Yesterday, on my favorite entertainment blog, images popped up of celebrities at the MET Costume Gala 2013. Most were jokes about how terrible everyone looked. I mean the point is they are supposed to look outrageous, not a hot mess :)…But, what really caught my eye, was this photo of Nicki Minaj:
I was shocked at how pale she looked. It’s obvious she has been lightening her skin. It seems par for the course these days, that black women can no longer look black in the media. I wrote a bit about this in my latest zine issue. In the piece “the destruction of the brown skin diva,” I looked at the marginalization of the black female soul singer, in favor of white ones (e.g. Adele). Besides their music, black women are being white washed in other ways, and that’s how they look. They now have to be the white standard of beauty. I have nothing against black women wearing blonde, changing hairstyles/colors, because some black women can rock the style. But, it’s a bit disconcerting when the majority of our black women celebrities, are blonde. It’s also disturbing so many are whitening their skin.
Nicki Minaji just a few years ago:
As an almost forty-year old woman, sometimes it’s hard for me not to get suckered into this white supremacist imagery. So, I can only imagine the impact it’s having on young black women/girls. Our Lauryn Hills, are far and few these days. As a 90’s high schooler/young adult, I remember all the popular dark/brown women singers, at the time. Brandy, Monica, Tanya Blount, Brownstone, Jade, Total, etc. I remember when Lil Kim, was a cute brown girl. Their style was attainable to me, because they looked like me. Because of the whitewashing of black women celebrities, black women must work even harder to provide alternative images for our young women.
UPDATE: just saw this new single cover for Tamar Braxton…sigh
I’m sure most folks have heard/seen this racist ad courtesy of Las Vegas.com…If not, here ya go:
The Sapphire stereotype is an image mainstream media loves of black women. They can project all of their hatred of blackness/women on this caricature. The loud black woman rolling her neck with long acrylics at her customer service job, dehumanizes black women who work in these positions . The Sapphire stereotype has been around forever.
As noted on the website, For Harriet: celebrating the fullness of black womanhood:
“Hard, strong, emasculating, overbearing and controlling are all characteristics of the traditional Sapphire stereotype. Sapphire was created to threaten the power of the black male and to place a negative gaze upon any black woman who dared to critique the horrible conditions black women had to face. The Sapphire stereotype was popularized by the character, Sapphire Stevens, in the mid 20th century television show Amos ‘n’ Andy. Today Sapphire has evolved into the angry black woman. This stereotype is probably the most popular characterization of black women today. This woman is always yelling, starting fights, and insulting men. Reality television is perpetuating this stereotype more than ever by highlighting fights between black women and failed relationships with black men. This stereotype has become such a popular way to view black women that our first lady, Michelle Obama, who exudes grace and class has been classified as a modern say Sapphire.”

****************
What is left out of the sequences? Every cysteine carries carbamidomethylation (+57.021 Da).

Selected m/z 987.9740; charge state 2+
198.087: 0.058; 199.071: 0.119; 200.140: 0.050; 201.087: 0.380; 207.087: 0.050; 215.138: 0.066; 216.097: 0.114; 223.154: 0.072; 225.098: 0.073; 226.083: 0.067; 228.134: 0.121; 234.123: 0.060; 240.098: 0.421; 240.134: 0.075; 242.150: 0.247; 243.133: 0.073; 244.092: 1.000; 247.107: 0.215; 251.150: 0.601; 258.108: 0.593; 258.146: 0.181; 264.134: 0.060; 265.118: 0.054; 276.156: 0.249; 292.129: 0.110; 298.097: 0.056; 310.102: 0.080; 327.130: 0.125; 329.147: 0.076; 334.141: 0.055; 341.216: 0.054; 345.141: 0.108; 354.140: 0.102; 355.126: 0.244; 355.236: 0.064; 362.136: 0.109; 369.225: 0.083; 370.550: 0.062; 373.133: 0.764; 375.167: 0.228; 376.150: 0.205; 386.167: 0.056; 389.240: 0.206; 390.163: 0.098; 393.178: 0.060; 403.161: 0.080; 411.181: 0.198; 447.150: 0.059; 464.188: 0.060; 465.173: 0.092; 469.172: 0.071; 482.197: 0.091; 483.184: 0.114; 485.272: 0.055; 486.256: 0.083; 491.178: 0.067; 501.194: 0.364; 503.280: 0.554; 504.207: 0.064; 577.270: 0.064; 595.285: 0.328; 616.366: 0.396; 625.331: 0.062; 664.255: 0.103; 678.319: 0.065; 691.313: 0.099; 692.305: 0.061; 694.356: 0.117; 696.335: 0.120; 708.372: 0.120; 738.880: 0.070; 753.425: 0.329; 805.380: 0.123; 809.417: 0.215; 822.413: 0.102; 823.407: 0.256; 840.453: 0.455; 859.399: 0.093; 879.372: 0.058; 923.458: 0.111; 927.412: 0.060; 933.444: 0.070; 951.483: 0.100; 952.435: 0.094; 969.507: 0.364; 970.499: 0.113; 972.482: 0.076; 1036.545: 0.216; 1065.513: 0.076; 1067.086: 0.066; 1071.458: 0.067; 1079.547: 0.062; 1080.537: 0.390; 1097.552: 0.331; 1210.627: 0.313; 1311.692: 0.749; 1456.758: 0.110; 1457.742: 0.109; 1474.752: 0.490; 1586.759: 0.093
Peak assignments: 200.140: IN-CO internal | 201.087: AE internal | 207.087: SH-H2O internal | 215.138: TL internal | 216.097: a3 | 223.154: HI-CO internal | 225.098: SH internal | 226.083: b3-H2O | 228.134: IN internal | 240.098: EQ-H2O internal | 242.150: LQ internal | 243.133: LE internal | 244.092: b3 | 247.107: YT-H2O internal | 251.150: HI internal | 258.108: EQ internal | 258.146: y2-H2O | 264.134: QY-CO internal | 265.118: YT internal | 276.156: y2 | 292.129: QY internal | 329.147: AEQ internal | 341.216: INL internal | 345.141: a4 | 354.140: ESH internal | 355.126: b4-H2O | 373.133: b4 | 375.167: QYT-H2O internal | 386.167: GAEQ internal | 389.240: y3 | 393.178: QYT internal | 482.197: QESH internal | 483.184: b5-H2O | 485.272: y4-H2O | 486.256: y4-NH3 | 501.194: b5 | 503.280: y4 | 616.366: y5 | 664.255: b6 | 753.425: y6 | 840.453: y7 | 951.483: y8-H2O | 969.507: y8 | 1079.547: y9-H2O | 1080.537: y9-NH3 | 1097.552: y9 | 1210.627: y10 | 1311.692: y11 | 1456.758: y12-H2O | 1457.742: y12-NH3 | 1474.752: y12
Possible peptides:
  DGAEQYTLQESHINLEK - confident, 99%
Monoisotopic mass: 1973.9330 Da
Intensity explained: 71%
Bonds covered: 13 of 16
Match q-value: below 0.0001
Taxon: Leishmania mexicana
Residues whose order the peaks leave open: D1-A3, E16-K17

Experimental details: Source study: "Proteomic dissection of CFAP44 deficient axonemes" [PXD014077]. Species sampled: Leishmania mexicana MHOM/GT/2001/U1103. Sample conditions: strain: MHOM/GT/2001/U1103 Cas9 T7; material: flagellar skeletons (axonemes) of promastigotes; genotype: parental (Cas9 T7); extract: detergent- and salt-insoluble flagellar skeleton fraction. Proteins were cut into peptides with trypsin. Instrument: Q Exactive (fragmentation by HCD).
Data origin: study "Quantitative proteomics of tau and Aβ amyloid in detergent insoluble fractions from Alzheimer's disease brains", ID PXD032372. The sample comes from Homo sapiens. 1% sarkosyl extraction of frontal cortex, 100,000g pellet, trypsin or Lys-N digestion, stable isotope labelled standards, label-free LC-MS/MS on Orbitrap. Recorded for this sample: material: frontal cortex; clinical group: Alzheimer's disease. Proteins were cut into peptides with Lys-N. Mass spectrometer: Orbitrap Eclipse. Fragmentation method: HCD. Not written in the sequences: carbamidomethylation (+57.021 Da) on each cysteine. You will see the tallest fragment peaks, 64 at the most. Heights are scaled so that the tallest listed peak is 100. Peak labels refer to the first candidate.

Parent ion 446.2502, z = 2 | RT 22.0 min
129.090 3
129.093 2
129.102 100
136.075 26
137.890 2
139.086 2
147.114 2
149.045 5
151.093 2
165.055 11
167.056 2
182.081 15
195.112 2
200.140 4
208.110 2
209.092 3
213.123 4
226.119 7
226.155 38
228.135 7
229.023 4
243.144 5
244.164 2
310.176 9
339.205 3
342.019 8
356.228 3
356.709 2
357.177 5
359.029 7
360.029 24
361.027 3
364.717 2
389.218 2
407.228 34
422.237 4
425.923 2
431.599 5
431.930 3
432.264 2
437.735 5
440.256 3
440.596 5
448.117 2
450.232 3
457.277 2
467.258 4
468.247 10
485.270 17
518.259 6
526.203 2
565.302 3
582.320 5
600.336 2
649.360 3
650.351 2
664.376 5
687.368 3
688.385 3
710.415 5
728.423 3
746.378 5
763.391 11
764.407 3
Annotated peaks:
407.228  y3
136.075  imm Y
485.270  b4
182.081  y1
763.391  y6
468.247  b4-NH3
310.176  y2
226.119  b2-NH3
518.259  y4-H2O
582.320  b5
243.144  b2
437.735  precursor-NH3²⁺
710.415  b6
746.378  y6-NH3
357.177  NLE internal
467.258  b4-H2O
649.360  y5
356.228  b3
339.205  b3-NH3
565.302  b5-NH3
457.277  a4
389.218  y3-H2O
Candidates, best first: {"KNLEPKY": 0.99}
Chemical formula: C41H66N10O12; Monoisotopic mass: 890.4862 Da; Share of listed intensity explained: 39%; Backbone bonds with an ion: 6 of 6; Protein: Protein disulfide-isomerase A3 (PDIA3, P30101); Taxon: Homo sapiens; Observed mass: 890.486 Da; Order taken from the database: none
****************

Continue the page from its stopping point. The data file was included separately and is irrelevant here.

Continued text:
I agree with the blogger’s sentiment. It’s obvious the images of black women have grown worse due to the presence of Mrs. Obama. There seems an urgent agenda to degrade and tear down the self-esteem of black women/girls. They can’t have other black women/girls thinking they can achieve all that Mrs. Obama has, now can they? Mrs. Obama was also initially portrayed as an angry black woman/Sapphire. The early criticisms included: her not smiling enough, her words “for the first time in my adult lifetime, I’m really proud of my country,” and her insistence on being viewed as equal to her husband. It’s not surprising that Mrs. Obama has now been regulated to background status. Now she is loved by the masses, because she no longer posses a threat. It’s obvious she has been forced/coerced to soften her style. White feminists have criticized this change, but it just show that they have failed yet again, to look at the complexities of women of color lives. It’s a thin line Mrs. Obama teeters on, as the first black First Lady. While I wish she would do more, I understand. In any case, this commercial shows that black women must be diligent in resisting these stereotypes. These images are being put out there to destroy and colonize our minds.
I recently watched “Luv” on Netflix. I remember hearing about the film, a few months ago, but lost track of it. So, after watching the movie, I am surprised it hasn’t received more buzz. The film offers great performances from folks like “Allstate” man–Dennis Haysbert, new/young actor–Michael Rainey Jr, and rapper– Common.
The representations of black women are brief (although it was great to see the underrated Lonette McKee), but that’s okay, as the film is about what it is to be a man/(black)masculinity. It’s disturbing to see what the young boy witnesses, as he spends a day with his rough/around the way uncle, Wood.
However, the film is surprisingly moving, I teared up a few times. I would recommend it. The film offers a fresh take on an “urban” story.
This summer, we are hosting our 2nd Women of Color Zine Symposium. Saturday, Jun 8th, 2013 @ Portland State University/Smith Memorial Student Union. 10am-4:30pm. The schedule is still being determined.
The event is free and open to the pubic. Allies are encouraged to attend.